Posted by Brian from Shawnee on April 26, 2008 at 12:47:
In Reply to: Re: All glove/no bat posted by Bob on April 25, 2008 at 21:16:
: : : : What does "all glove/no bat" mean? My sense is that it means a player has only defensive capabilities, and no offensive skills. Can someone explain what it might mean more generally? I just read an article describing former-President George H. W. Bush as "an all-glove, no-bat first baseman".
: : : I assume you're talking about this article http://www.huffingtonpost.com/adam-mckay/vetting-the-candidates-an_b_98590.html
: : : GHW Bush was the captain of the baseball team in high school and at Yale. He played first base. It's a literal statement not some sort of allegorical dig.
: : I found the "huffpost" article a bit confusing, and did not find the actual quote. However, my take is that the person quoted was doing a riff on the well-known cliché, "all hat and no cattle," although its consanguinity to "all glove and no bat" is hard to see. Everyone on the team bats, after all; I'm sure GWB was not excluded.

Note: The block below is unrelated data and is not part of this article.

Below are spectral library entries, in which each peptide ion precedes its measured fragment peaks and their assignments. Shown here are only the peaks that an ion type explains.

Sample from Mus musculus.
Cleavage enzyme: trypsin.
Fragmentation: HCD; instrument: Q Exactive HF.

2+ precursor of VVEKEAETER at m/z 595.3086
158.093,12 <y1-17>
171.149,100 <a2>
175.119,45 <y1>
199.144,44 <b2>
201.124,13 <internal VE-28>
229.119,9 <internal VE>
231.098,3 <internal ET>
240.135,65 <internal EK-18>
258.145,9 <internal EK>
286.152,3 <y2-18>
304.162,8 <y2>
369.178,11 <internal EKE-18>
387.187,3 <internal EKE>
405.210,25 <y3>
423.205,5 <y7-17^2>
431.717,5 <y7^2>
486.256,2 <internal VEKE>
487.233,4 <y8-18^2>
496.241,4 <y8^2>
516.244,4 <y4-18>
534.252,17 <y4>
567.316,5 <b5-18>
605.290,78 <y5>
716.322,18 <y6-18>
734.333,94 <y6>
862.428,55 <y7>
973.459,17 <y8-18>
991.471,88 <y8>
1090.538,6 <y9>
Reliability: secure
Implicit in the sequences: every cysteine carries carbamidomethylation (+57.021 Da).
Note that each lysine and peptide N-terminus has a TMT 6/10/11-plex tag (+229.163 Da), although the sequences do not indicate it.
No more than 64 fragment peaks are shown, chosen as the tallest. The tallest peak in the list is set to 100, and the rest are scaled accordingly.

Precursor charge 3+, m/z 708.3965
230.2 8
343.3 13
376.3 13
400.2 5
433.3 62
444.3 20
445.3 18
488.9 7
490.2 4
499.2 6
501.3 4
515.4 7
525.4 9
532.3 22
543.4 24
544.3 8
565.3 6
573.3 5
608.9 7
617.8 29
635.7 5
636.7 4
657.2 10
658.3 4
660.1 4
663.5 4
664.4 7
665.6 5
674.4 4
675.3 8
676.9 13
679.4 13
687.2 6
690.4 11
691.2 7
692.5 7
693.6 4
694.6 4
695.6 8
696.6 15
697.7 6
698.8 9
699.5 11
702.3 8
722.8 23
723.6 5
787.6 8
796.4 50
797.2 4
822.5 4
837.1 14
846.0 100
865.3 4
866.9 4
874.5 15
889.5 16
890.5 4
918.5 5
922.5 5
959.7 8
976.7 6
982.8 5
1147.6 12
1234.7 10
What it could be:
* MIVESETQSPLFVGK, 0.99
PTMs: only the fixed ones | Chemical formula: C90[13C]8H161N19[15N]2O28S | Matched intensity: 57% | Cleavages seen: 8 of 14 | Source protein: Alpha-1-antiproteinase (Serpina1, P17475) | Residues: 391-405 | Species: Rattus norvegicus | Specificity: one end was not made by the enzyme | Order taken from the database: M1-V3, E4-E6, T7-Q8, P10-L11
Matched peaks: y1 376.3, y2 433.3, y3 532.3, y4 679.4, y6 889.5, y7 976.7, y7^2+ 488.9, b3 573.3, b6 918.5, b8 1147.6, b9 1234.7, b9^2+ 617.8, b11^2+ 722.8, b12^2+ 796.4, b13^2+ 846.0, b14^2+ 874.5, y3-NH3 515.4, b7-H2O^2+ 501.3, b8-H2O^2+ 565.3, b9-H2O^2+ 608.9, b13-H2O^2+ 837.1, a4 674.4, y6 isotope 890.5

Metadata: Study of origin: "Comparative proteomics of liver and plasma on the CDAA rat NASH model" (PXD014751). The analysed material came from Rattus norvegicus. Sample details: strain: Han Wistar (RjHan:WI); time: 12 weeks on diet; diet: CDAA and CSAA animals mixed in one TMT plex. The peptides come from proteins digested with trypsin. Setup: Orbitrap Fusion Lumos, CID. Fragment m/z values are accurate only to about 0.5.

: : SS
: Not excluded, but minimally skilled. The rearest kind of baseball player, the ones the scouts drool over, is the "5-tool player" meaning they excel in 5 separate skills: run, throw, field the ball, hit for power and hit for average. the other 99% have at least two talents or they can't make it to the big leagues. GWB was apparently a good fielder, but not an offensive threat.
GHWB must have at least batted at the "Mendoza Line", or about .200 (one hit out of five at bats). The Mendoza Line is named after former big league shortstop Mario Mendoza, whose defensive capabilities kept him from being sent to the minors despite his meager batting average. If a college first baseman hit below .200 he'd probably be benched and almost certainly not be voted captain of the team, unless the team's shortstop was a power hitter whose throws were so bad that only one man could catch them.